V: How would you recommend that people deal with feelings of climate anxiety?
CR: Yeah, that's a really big one. Often, we think we don't want to burden other people with our feelings, so we just don't talk about it, and it just stays in the back of our minds. So, what we're all about is encouraging communication. You can talk about those feelings with people you are close with or with therapists and counsellors. I've been able to deal with my climate anxiety by taking action.
V: What would you say is the best action that an individual can take to support the climate change movement?
CR: It's hard because we can't just take one action and expect it to change. This is the biggest challenge that I think humanity has faced, but that doesn't mean we can't do it. We need to factor in climate actions in our lives the same way we might factor in something like exercise. That could look like going to a regular community group planning a campaign or getting your friends together to write a letter to your MP. Next month, you might look into your banking superannuation and learn how to divest and put your money to good use. Through CFC, I've challenged myself to take up a range of different actions and help others do it.
V: What do you think the future of the movement looks like?
CR: Well, it is pretty exciting to see how many young people stand up in many different ways. The School Strike movement is really exciting because those students are going to be our leaders of the future. With the challenges, we are faced with now and will be faced with in the future. I think the climate movement needs to move and change with that, and I think we see that happening with lots of campaigns to expose what corporations are doing and what government inaction is doing. So, I think we'll see many more people becoming more active in that. As a young person, I was fairly apolitical and didn't think about what I could do about politics rather than vote once every four years. But now I think a lot differently about that, and I think that the power I have as a citizen is something many young people are thinking about.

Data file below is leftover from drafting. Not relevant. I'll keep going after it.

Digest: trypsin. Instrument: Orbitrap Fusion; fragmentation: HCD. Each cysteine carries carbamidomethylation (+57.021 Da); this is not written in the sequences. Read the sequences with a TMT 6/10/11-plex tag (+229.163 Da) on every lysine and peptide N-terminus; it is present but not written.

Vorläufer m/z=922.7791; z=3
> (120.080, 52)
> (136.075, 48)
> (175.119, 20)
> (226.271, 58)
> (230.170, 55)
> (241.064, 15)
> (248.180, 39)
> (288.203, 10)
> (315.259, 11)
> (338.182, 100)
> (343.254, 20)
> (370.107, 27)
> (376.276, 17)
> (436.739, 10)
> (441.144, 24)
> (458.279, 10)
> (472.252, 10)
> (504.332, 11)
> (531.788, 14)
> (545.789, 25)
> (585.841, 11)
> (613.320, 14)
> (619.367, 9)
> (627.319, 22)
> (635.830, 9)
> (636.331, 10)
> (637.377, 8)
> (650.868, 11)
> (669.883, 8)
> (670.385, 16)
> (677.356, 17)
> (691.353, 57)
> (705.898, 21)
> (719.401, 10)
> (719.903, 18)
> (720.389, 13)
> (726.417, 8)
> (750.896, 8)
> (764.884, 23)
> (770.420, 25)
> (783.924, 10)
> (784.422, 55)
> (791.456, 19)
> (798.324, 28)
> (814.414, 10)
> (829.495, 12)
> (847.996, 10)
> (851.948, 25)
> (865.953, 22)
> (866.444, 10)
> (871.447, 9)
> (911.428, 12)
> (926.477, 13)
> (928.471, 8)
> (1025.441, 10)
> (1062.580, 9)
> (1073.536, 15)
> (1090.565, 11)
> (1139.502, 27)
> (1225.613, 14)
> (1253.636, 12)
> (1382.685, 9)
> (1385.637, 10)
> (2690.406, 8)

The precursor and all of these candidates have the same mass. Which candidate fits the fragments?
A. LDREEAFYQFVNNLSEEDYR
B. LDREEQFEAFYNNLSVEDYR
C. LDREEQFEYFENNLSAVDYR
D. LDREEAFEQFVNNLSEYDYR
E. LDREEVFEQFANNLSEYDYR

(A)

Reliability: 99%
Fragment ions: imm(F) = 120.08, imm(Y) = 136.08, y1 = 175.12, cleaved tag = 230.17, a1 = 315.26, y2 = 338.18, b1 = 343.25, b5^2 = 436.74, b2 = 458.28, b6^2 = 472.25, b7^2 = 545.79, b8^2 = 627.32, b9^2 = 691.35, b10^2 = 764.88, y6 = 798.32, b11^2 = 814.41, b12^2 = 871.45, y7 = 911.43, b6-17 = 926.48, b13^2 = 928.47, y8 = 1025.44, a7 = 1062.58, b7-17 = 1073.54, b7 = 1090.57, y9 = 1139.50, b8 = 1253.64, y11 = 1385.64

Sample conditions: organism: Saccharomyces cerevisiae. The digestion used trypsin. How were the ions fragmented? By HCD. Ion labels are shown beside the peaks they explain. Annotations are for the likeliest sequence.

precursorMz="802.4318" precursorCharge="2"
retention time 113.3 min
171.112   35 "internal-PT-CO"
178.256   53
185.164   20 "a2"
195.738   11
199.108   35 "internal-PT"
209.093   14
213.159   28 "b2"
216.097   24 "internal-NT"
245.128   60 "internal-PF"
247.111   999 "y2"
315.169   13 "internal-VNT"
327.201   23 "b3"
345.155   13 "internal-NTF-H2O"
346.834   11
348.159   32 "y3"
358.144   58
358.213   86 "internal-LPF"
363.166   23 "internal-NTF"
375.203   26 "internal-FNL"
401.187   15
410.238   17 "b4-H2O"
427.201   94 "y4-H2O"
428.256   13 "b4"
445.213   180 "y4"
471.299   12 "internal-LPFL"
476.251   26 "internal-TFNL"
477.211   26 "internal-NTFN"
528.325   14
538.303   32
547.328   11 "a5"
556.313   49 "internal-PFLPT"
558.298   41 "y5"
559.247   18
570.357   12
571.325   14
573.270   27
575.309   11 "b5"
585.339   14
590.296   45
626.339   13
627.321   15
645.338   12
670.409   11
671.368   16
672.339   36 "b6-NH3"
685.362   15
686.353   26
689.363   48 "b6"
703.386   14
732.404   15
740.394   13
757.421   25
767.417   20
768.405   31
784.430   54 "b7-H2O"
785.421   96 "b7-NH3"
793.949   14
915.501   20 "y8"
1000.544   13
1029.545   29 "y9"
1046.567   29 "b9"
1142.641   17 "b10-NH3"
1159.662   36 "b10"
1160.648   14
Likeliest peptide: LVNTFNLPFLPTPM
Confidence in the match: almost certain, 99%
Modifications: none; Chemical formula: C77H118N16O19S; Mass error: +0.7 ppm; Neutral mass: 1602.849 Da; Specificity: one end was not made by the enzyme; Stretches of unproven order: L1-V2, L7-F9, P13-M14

V: What recommendations would you have for students looking to get involved in the movement?
CR: Definitely come along to one of our online climate conversations or climate C.A.F.E.S. We hold them regularly, and these events are intended to let people know about all the different things they can do to take action effectively. Along with that, I would say to join a local community group or a student group that looks into different ways people can step up.
We also offer an online mini-course to build people's confidence in discussing climate change. It's free, available on our website, and you can do it in your own time. It takes about three hours, and it takes you through our theory of change, how we believe change can happen, and the basics of climate change so you know how to talk about it with your family and friends. That's where real change happens.